Response to Doug LaBrecque's Post about FLW Furniture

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pharding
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Response to Doug LaBrecque's Post about FLW Furniture

Post by pharding »

For some reason with this Wright Chat software I can't post replies. I am forced to post new messages and reference back to the original post.



I will look into it tomorrow. My initial thoughts: 1. FLW furniture from the period of your beautiful house would be most appropriate. 2. It should work with the architecture of the house, including the geometry, and its finish. 3. Comfort is a consideration. 4. At the risk of being called a heretic I would give consideration to including an Eames Lounge Chair and Ottoman in cherry with FLW pieces. The Eames Lounge Chair is close to the period and is incredibly comfortable.

SDR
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Post by SDR »

[The second time I try to post -- after being sent to the index page -- is always successful.]



Mr LaBrecque asks about dining chairs. I see no reason to abandon comfort, and fortunately Mr Wright seems to have agreed, at least tacitly. The Pew house is shown in his own book, "The Natural House," with Eames DCW (dining chair, wood) chairs in not one but two photos. Here is one of them. The chair was designed in 1945 so would be period-apropriate. The Herman Miller company still makes this chair.

Image



The other appropriate chair might be one of the unique dining chairs Wright designed for some of the houses of the period; any from approximately the year of your house would arguably be "correct." I don't believe there is anything specific about these chairs, made of plywood and solid wood and with an upholstered seat or seat pad, that makes any of them particularly wedded to the house they were designed for.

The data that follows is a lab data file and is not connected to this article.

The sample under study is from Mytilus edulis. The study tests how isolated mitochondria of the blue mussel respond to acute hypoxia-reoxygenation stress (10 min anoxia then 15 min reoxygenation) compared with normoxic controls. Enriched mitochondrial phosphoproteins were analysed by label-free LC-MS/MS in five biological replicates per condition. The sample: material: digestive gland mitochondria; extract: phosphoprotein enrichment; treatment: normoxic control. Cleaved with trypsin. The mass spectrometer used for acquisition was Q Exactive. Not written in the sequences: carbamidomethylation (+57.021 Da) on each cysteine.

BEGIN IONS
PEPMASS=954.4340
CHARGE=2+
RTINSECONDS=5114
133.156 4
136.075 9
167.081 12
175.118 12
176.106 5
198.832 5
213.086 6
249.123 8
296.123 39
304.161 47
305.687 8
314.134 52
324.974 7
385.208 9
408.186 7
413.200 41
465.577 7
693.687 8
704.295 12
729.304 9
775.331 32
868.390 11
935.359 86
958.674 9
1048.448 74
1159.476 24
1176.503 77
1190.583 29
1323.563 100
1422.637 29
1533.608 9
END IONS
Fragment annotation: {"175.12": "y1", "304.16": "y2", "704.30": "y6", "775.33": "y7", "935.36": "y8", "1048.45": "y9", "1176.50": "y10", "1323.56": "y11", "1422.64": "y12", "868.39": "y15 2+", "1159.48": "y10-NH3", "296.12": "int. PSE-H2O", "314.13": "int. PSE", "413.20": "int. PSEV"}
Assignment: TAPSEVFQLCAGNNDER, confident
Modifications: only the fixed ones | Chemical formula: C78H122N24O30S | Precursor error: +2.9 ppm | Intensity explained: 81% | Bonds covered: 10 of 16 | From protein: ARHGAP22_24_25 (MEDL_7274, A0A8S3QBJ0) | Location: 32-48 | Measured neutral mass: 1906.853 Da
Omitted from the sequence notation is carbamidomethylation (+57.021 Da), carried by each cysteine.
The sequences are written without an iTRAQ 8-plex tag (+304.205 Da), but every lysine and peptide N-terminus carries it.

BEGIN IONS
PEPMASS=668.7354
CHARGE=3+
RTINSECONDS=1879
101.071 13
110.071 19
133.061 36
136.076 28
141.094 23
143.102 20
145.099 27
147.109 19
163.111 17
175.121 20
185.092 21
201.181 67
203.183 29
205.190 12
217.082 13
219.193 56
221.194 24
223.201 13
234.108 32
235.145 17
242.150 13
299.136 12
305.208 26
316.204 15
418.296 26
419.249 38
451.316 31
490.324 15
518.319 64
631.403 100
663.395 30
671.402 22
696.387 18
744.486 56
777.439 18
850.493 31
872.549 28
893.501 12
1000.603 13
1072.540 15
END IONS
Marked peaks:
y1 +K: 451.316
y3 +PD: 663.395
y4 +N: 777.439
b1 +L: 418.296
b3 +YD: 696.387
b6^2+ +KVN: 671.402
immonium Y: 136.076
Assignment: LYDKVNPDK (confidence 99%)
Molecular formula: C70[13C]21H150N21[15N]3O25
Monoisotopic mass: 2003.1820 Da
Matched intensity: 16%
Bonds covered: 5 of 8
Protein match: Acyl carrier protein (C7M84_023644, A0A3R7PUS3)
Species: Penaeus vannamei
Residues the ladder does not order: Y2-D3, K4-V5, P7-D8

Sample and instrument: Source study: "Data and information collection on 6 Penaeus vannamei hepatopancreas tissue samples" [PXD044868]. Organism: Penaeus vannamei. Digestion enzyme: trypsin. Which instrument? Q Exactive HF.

Last edited by SDR on Sat Feb 03, 2007 10:53 pm, edited 1 time in total.

SDR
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Post by SDR »

Here's a chair I admire, from Wright's Mossberg house of 1948, in South Bend, Indiana.

Image



Here's a piece from the Robert Llewellyn Wright house, one of the hemicycle designs which you mentioned.

Image



This was designed for the George Sturges house of 1939. There are a number of designs in this vein, usually in lighter woods, designed for various of the Usonian houses.

Image

The flat or downsloping seat would not be comfortable, in my experience.



These three photos are from "Frank Lloyd Wright: Furniture" (Peregrine Smith; 1993) by Thomas A Heinz.



SDR

Richard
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Post by Richard »

While on the subject. There are lots of used Thonet chairs out there at the modernest antique shops which are very high quality (E.g.: Broadway Antique Mart in Chicago- difficult staff, great stuff). Most are bent plywood. I recently picked up a set which are very similar to the Eames chairs in the photo. The Thonets are quite a bit less expensive. I have also picked up 10 Thonets which are a bit larger and squarer for the dining room etc. Both styles are very comfortable and can be gotten at a fraction of the price. I have examined both the Thonet and the newer Eames and the Thonet are made as well or better. Seems like the city of Chicago dumped a huge amount of a squareish Thonet style a while back and were in many shops most in prime condition.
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outside in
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Post by outside in »

there are variety of pieces that would work in the house - and living ONLY with Wright pieces is probably inconsistent with most FLW homes built at this time. For example, TWest had Ralph Rapson rockers, lounge chairs from Marshall Fields with the legs modified, Danish chairs. Other Wright clients experimented with Aalto, Kjaerholm and other Scandinavian furniture, as well as Prouve', Thonet and of course, Eames. My advice is only to avoid the museum look and have some fun.

Ed Jarolin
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Post by Ed Jarolin »

Furniture by George Nakashima has been used in at least 2 Wright houses.